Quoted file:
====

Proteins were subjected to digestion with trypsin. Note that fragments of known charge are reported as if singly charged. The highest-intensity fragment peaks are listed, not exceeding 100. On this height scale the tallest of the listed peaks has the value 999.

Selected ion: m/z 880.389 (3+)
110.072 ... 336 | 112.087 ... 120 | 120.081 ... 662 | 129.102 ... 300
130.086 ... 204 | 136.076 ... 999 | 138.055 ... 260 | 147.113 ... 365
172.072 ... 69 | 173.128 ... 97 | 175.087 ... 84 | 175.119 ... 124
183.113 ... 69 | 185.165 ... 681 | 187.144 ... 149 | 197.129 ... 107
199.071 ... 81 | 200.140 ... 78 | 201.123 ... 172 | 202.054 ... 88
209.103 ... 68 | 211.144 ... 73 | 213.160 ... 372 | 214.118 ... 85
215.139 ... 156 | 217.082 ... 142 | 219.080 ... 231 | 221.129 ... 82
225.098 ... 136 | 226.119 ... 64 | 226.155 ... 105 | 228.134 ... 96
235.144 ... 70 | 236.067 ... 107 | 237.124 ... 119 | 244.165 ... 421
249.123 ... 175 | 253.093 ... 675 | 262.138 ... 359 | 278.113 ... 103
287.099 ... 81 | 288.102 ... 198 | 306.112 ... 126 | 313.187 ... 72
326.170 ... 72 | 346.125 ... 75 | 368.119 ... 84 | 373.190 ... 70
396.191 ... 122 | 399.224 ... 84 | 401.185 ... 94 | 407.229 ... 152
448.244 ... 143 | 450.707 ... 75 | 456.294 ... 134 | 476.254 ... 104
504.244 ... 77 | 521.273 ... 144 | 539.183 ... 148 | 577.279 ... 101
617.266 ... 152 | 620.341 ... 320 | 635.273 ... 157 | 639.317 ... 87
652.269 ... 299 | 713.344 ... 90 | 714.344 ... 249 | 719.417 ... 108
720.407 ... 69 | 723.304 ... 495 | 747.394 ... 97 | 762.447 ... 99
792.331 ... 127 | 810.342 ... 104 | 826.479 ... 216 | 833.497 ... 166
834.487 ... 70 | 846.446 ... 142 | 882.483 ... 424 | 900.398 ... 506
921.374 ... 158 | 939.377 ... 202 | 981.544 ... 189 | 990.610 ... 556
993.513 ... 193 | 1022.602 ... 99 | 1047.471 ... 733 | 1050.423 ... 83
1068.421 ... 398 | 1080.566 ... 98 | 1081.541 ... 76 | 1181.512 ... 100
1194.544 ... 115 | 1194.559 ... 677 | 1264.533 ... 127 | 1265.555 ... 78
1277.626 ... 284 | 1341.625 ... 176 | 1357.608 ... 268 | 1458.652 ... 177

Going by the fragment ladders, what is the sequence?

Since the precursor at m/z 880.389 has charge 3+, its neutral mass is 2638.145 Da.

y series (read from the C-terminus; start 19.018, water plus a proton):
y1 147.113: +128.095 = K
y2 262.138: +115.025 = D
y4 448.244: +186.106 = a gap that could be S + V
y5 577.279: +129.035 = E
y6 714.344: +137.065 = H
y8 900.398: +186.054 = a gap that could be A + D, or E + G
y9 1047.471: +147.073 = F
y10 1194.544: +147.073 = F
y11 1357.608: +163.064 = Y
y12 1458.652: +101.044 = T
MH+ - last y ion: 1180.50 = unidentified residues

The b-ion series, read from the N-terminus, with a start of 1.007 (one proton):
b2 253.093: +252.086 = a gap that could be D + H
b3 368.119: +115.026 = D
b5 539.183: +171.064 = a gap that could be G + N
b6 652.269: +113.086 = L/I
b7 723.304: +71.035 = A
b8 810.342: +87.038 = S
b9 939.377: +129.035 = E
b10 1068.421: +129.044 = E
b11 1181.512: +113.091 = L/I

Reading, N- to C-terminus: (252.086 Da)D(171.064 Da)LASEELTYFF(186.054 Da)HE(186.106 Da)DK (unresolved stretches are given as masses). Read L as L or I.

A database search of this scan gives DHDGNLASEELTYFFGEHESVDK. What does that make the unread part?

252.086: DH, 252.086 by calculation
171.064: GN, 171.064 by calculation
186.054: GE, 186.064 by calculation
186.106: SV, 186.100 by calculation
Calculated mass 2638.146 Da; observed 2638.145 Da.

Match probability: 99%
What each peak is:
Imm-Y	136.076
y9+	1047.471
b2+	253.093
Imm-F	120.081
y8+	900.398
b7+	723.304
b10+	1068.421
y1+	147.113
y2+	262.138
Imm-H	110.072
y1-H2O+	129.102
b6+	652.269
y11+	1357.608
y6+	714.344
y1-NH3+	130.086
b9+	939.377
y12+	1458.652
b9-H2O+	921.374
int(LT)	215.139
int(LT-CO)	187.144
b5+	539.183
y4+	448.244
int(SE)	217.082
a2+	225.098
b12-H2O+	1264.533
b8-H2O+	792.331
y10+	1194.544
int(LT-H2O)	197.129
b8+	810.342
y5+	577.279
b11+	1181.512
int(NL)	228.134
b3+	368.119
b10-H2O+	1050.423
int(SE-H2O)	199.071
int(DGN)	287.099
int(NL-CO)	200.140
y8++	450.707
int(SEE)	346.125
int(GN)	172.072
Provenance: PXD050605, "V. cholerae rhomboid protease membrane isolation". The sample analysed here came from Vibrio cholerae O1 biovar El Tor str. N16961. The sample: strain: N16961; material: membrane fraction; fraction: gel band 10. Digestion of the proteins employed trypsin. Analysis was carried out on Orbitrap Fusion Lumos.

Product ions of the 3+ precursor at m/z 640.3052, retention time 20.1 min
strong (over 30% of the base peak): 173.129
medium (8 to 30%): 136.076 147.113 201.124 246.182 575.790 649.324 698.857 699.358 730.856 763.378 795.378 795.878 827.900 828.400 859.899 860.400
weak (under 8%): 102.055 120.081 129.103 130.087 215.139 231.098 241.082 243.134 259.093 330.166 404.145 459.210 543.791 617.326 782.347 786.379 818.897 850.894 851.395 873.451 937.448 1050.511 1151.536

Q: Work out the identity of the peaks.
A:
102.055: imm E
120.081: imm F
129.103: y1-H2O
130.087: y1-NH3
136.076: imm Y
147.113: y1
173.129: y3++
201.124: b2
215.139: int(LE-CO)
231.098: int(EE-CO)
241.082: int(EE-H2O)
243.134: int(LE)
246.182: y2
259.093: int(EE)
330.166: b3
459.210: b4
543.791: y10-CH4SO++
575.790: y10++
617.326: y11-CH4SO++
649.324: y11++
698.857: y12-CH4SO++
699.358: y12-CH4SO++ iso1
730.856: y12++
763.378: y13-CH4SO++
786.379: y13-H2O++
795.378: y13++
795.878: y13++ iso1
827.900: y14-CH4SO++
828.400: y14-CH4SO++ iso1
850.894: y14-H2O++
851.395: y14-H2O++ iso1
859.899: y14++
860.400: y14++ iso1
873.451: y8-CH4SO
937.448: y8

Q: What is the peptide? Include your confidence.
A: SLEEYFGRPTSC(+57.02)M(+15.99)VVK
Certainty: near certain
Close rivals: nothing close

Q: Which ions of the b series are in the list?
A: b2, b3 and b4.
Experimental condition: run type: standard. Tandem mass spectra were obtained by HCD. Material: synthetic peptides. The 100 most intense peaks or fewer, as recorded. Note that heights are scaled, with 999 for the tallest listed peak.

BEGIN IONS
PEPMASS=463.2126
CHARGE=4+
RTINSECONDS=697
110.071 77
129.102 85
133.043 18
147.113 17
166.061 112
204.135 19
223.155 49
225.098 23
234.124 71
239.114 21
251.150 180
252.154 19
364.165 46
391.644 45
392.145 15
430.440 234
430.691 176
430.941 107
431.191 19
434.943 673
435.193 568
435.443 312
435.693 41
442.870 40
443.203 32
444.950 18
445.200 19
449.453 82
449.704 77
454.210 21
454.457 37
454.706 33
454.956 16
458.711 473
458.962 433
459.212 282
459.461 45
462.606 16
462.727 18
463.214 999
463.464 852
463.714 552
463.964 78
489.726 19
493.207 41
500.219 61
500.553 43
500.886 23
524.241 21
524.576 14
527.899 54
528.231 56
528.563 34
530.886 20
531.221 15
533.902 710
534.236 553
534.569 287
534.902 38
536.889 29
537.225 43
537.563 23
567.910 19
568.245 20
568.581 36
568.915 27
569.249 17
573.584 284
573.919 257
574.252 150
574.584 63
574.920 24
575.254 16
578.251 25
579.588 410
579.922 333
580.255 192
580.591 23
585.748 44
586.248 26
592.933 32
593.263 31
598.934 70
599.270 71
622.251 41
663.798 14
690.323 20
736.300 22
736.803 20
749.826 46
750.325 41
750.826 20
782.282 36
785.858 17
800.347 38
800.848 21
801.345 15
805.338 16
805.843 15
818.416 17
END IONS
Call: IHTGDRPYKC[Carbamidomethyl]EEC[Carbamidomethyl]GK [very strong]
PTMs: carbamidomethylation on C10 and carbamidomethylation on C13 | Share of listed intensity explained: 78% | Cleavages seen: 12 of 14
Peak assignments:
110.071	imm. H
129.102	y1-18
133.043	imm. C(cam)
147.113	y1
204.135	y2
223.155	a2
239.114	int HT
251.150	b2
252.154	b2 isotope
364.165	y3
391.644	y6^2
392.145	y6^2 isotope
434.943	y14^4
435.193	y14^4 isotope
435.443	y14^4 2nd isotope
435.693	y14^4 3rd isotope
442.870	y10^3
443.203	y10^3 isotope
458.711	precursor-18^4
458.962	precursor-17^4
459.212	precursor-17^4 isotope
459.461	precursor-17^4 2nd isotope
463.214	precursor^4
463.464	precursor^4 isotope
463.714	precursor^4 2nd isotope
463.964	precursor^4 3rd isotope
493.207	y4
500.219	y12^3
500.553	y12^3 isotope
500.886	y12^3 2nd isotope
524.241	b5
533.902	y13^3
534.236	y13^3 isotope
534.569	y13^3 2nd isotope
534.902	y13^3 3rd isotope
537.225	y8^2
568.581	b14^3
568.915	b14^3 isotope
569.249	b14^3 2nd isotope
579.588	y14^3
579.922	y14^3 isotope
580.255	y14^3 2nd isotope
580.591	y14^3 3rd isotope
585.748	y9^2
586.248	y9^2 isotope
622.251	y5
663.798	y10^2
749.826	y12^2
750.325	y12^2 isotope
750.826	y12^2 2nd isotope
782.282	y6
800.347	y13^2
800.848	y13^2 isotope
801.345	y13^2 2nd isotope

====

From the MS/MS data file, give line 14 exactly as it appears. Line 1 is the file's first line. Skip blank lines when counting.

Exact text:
326.170 ... 72 | 346.125 ... 75 | 368.119 ... 84 | 373.190 ... 70